|NUMBER 289||THE NEWSPAPER OF EDUCATION RIGHTS||FEBRUARY 2010|
|Districts Spurn Race to Top Funding|
Louisiana, widely considered a leading contender for the grant money, only nailed down firm commitments from 28 of its more than 65 districts. California has more than 1,800 school districts and charter schools; only 790 of its local education agencies had signed on to the grant bid shortly before the January 18th deadline.
Texas Governor Rick Perry completely withdrew his state from the application process, declaring that the program "smacks of a federal takeover of our public schools." Perry and Education Commissioner Robert Scott said taking the money would require adherence to national education and testing standards, and would result in Texas losing its autonomy in educating children. (Associated Press, 1-14-09)
States vying for RTT funding are judged in part on buy-in from local school officials, including school superintendents, school board presidents, and teachers' union leaders. Out of a total of 500 possible application points, 45 are specifically tied to the breadth of support states have secured from local education leaders.
School officials who declined to back their states' applications for RTT funding named various reasons for their opposition, including excessive federal intrusion and program requirements that would cost more to implement than the grant would cover. "We just don't agree that there is a one-size-fits-all approach to improving our schools," said David Britten, superintendent of a lower-income district near Grand Rapids, Michigan. "And frankly, " he added, "for $50,000 a year for four years, . . . we'd have to do an awful lot of funny things for just a little bit of money."
Some California education leaders who refused to get on board with their state's plan complained that they were left out of planning sessions and lacked sufficient details about the proposal they were being asked to sign. "The state hadn't completed its plan, and we didn't know how much we might be getting from the grant, so we couldn't do any real cost-benefit analysis," said Bernie Rhinerson, spokesman for the 117,000-student San Diego Unified system. "The district just decided that we couldn't sign a blank check," he said.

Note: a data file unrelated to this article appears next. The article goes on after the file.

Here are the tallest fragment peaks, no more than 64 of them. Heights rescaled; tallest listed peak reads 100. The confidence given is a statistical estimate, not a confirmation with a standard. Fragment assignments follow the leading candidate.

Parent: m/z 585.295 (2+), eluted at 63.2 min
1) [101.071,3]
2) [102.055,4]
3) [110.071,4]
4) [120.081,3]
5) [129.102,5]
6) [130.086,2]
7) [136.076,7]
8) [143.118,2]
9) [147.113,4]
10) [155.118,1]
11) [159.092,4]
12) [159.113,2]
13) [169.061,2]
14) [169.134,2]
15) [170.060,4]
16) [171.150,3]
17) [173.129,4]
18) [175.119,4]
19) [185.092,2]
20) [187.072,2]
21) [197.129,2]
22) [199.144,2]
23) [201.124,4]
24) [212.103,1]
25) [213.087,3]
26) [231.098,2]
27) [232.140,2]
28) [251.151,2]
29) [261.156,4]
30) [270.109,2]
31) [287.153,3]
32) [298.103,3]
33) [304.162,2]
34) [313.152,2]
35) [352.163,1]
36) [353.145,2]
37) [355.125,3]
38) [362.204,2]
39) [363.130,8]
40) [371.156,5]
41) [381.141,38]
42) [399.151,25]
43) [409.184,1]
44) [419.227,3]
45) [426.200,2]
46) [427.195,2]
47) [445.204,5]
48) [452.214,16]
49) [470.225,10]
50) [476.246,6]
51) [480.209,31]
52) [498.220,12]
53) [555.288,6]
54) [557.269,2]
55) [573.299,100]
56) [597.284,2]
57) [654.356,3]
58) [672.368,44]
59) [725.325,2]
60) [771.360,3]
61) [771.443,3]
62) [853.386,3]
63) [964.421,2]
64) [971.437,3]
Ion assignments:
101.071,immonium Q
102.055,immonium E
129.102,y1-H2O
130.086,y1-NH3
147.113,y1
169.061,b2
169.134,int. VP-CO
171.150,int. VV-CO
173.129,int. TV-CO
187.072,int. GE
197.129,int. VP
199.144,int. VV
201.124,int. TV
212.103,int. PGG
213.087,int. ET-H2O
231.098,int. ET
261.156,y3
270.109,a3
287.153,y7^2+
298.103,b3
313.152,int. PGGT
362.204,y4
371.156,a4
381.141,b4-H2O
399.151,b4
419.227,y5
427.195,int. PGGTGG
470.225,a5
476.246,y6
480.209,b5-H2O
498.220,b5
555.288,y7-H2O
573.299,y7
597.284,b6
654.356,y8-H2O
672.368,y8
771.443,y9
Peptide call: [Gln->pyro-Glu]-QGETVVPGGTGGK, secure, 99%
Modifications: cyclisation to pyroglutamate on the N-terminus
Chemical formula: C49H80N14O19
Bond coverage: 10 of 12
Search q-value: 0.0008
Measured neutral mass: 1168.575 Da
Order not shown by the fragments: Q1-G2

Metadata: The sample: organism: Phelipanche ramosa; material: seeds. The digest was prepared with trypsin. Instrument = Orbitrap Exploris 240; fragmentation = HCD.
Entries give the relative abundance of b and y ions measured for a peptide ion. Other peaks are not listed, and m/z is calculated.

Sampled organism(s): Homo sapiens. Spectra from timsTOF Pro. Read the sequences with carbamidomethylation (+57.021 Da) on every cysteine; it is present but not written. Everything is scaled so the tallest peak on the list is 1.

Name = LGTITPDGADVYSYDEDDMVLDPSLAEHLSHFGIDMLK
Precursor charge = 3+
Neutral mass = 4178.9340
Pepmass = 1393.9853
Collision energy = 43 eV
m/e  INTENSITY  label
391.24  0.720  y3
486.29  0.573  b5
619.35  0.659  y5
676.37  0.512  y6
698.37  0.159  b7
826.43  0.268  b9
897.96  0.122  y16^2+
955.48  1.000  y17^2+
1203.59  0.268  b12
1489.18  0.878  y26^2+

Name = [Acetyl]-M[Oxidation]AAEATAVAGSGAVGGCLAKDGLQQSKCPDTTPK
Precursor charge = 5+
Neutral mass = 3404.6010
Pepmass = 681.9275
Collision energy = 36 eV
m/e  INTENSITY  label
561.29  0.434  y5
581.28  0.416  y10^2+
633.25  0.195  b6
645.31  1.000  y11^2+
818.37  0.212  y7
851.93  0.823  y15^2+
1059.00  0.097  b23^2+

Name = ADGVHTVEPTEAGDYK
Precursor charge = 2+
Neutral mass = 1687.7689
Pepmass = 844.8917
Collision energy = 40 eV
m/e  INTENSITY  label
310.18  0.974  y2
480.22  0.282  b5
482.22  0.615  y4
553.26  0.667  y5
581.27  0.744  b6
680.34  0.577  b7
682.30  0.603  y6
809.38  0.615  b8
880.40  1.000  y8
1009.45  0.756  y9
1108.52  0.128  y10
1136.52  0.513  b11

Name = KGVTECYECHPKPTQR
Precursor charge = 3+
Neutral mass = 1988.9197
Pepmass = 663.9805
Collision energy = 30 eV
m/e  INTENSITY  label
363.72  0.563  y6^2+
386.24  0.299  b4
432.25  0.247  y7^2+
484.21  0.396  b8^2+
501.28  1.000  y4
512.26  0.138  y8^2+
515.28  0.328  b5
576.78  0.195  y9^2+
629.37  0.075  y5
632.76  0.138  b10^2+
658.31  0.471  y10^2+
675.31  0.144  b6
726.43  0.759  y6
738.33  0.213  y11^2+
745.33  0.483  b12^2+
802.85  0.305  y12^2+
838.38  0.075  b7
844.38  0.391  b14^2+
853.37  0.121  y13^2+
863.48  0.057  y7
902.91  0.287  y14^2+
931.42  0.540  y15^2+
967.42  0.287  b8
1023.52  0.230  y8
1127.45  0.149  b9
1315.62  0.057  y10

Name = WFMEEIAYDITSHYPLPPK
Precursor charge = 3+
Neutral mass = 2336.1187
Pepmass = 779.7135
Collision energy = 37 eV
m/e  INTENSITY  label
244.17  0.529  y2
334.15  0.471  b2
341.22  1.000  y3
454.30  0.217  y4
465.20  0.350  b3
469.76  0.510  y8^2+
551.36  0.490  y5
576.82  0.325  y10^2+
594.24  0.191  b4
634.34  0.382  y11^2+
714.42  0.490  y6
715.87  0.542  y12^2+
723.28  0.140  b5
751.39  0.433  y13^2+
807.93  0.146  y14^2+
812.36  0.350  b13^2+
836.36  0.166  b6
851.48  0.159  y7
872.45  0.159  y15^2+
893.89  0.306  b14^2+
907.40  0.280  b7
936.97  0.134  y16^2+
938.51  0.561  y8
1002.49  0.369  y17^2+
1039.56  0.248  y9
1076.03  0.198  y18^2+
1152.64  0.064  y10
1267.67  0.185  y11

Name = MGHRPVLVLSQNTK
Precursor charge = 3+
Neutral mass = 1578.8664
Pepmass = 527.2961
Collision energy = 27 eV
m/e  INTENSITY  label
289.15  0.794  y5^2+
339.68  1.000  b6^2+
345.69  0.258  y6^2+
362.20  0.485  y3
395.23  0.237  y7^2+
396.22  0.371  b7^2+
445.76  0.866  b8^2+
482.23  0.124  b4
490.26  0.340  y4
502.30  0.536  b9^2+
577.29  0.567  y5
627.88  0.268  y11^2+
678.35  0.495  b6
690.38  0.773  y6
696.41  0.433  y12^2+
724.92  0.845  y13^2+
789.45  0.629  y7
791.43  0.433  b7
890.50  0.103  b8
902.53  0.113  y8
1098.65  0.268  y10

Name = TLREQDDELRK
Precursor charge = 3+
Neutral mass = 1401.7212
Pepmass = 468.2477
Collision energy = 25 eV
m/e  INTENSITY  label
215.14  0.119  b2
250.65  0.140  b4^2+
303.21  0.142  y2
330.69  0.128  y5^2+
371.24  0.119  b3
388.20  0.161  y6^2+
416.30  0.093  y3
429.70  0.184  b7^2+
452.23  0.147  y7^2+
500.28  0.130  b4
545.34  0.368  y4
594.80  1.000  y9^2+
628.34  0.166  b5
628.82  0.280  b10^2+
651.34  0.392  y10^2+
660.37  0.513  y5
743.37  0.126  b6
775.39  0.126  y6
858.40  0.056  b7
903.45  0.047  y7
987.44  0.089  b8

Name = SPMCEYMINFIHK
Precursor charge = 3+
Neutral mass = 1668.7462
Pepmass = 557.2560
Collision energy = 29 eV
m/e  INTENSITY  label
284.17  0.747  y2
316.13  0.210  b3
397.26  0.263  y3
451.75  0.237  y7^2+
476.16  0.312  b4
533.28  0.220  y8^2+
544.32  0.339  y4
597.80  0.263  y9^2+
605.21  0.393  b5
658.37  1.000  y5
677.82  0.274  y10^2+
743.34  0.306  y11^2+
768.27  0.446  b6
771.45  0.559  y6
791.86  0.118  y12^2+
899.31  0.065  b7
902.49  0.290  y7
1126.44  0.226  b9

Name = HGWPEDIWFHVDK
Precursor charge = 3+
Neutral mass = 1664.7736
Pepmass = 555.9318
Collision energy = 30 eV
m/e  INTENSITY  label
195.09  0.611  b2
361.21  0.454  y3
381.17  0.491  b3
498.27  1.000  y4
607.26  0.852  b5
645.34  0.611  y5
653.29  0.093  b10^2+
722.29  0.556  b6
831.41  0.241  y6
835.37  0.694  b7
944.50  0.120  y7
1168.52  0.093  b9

Other school boards simply disagreed with policies promoted in the state plans, as did many unions. In Michigan, only 42 locals out of approximately 600 agreed to support the state's plan, according to Martin Ackley, spokesman for the state's education department. Florida had substantial district support (59 out of 67), but only five local unions backed the state's proposal.
In contrast, all of Kentucky's 174 districts committed their support. Andy Smarick, distinguished visiting fellow with the Thomas B. Fordham Institute, believes that is because the state's reform plan was less aggressive than other states. Kentucky education commissioner Terry Holliday made considerable efforts to get feedback from stakeholders across Kentucky, according to spokeswoman Lisa Gross. Incorporating all of that input from state education leaders, particularly those who oppose charter schools, resulted in a watered-down plan that everyone could support.
"The state passed a weak legislative 'reform' package in the last several days, hoping to position itself for an RTT grant," wrote Mr. Smarick in a January 13th blog post. "But the state, one of the few left without a charter law, considered and rejected an amendment that would have authorized charters." Expansion of charter schools is one of RTT's primary reform strategies, and states will be awarded application points accordingly.
It remains to be seen whether the Obama administration will respond more favorably to states promising to implement more aggressive reforms or to states that have greater levels of support from districts, school boards and unions. RTT funds will be awarded in two phases; first-round grant winners are expected to be named in April. (Education Week, 1-20-2010)